Law & Courts

New York State Examines Districts’ Attorney Practices

By Mark Walsh — March 14, 2008 1 min read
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Call this the other government scandal in New York state. Or one of them, anyway.

Amid the hubbub over last week’s resignation of Gov. Eliot Spitzer over his involvement with a prostitute, the New York state attorney general and others have expanded their probe into allegations that lawyers and consultants have been improperly listed on the full-time payrolls of school districts and other local government agencies and have received state pension benefits.

According to an article last month in the Long Island newspaper Newsday, five school districts had reported their private attorney, Lawrence Reich, as a full-time employee, allowing him to collect more than $61,000 in New York state pension benefits, as well as health benefits.

State Attorney General Andrew M. Cuomo initially asked 124 school districts on Long Island and 48 in Westchester County for information on their relationships with their attorneys. He later asked all 704 districts in the state to voluntarily report any questionable arrangements involving consultants or professional-service providers.

Mr. Cuomo last week expanded his probe to certain other local agencies.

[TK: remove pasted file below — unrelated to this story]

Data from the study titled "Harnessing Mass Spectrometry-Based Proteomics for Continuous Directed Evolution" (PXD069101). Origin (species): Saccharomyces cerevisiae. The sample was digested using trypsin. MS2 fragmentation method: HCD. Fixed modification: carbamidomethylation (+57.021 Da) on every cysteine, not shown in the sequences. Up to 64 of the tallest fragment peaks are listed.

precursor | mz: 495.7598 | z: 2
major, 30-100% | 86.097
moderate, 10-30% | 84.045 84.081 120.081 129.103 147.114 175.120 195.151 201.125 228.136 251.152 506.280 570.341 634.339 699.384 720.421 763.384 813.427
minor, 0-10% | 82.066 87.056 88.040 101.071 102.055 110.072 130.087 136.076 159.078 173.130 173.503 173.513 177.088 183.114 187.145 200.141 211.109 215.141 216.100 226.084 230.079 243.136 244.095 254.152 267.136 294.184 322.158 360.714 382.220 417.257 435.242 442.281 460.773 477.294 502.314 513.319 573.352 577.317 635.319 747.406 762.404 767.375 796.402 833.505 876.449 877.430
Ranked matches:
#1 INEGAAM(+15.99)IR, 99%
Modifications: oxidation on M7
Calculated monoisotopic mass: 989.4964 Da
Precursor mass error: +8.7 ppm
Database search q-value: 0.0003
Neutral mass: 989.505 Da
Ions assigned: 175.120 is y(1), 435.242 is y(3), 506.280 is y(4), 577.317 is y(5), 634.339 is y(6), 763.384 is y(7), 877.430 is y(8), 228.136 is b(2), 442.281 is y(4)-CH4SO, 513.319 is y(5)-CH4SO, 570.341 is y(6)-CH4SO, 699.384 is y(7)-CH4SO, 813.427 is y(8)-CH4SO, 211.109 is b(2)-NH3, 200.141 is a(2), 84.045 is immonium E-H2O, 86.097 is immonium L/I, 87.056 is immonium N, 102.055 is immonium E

See Also

See other stories on education issues in New York. See data on New York’s public school system.

Meanwhile, on March 6, state Comptroller Thomas P. DiNapoli issued an audit that said the five Long Island school districts had improperly classified Mr. Reich as an employee. The school attorney was really an independent contractor, the audit said.

The comptroller said Mr. Reich was not entitled to a $61,000 annual state pension he has been collecting since he retired in 2006, and he should repay the state funds.

Mr. Reich, 67, of Centerport, N.Y., has denied any wrongdoing. His lawyer, Peter J. Tomao of Garden City,N.Y., said that Mr. Reich was first listed as an employee at one school district in 1978, when “there were no clear rules” about the difference between employees and contractors.

“My client was a well-respected education attorney for over 40 years and felt he was acting in accordance with practices in the industry,” Mr. Tomao said.

A version of this article appeared in the March 19, 2008 edition of Education Week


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